The urge to create something tangible is deeply human. A connection with tradition, an art which has been handed over decades, centuries or even longer. Food plays a significant role in a person’s life and some of the recipes have been secrets handed down only in the family. Many of the dishes we make today have been handed to us by our ancestors. Most of them carry the history that makes us proud of them
The art of making Seviyan is one such interesting tradition which we chanced upon during our walk around the Old City of Hyderabad.
As you cross the bridge over the Musi River towards Chaderghat and head over to the Local Lorry Stand, a curtain of fine strands of Seviyan greets you. Families still practicing the age-old tradition of handmade Seviyan reside here and the recipes are handed down as a family heirloom. These recipes are guarded with a sense of pride and makes them proud of the work they have been doing since generations.
Nowadays machines make every task easier and at a much budget friendly pricing, we wondered why some of the makers of Seviyan still stick to the manual way of making them. Anwar Khan, one of the Seviyan makers replied proudly “The machine made ones can never replace the taste that comes from the ones made by us do to our hard work”
We spent an entire day interacting with Anwar Khan on his art and the man is a textbook of history. He’s seen Hyderabad grow before his own eyes as his father taught him the art of Seviyan making right at the age of 12-13 years. He’s been making this delicacy for nearly 30 years and is already teaching his son to get into the family trade too.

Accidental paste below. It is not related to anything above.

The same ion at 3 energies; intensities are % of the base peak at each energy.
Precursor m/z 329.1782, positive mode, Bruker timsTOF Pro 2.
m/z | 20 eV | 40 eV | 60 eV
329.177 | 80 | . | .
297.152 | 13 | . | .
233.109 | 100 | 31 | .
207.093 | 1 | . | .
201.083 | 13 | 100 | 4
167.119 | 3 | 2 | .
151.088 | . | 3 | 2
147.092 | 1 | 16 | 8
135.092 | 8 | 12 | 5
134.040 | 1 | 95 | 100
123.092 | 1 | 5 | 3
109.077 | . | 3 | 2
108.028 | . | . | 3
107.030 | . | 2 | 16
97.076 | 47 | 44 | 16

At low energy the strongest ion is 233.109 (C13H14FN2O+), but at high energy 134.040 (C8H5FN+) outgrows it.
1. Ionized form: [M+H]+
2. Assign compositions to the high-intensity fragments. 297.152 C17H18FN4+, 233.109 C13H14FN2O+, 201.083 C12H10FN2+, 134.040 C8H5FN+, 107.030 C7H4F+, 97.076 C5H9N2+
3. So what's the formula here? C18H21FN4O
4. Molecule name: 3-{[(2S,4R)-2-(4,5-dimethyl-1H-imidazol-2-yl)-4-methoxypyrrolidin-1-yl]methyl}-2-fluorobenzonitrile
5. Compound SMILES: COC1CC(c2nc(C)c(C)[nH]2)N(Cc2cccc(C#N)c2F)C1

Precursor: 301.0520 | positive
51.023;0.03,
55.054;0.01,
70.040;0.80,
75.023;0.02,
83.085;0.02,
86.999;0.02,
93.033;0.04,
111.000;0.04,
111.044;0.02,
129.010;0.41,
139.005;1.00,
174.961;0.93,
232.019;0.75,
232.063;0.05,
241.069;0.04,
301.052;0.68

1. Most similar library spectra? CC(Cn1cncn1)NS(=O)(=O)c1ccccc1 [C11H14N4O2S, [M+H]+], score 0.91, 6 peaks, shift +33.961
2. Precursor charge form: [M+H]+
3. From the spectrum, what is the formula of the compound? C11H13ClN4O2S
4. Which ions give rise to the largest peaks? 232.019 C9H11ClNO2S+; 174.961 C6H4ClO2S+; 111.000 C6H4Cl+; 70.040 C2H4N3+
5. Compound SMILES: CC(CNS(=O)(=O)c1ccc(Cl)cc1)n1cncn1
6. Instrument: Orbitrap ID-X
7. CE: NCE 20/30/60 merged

A third generation Seviyan maker in the family, he told us the story of how his grandfather had set up shop in Hyderabad to start practicing this profession during the rule of the Nizams. He recollects his father’s stories of how the Nizam used to fly down in their private plane to Imlibun (Now MGBS) while they flocked to see the plane landing. His grandfather had then worked in the Nizam’s kitchen making Seviyan for the royal guests.
Now as he starts talking about the Seviyan, his main profession, he is proud of the secret ingredient. He tells us his Seviyan is different from the other makers from all over India because he adds a little bit of salt along with the maida and water. That extra bit of salt stands out and enhances the taste to a whole another level.
A lot of strength is required to be pull the maida, to stretch it out to the finer strands and it takes a maximum of 3-5 minutes to dry out which is then rolled out and sold to the nearby traders. Below is a video of Anwar Khan as he makes a batch to be dried out.
Seviyan is best had with milk, dry fruits, khova and a little bit of ghee. It’s quite rich and is a specialty during the holy month of Ramzan. So much is the demand during Ramzan that he sells nearly 1-2 tons worth of Seviyan in that one month alone. But handcrafted Seviyan is slowly fading out with these white rolls of delicious sweet being churned at a much faster rate by machines. When a machine-made roll of Seviyan can be available in the market for 40-50 rupees the same for a handmade one goes for 180-200 rupees.
Seviyan can be used in a variety of purposes, sweet and savory. A lot of them prefer to use them in their various kheer recipes, while you can make a great upma and other savory dishes with it too.
But the art of making Seviyan is one to witness. Handcrafted stuff like these have been around for generations and we really hope they don’t fade away with history. Below is a video of Anwar Khan and his wife as they stretch out the seviyan to dry at their home.
Author – Food Drifter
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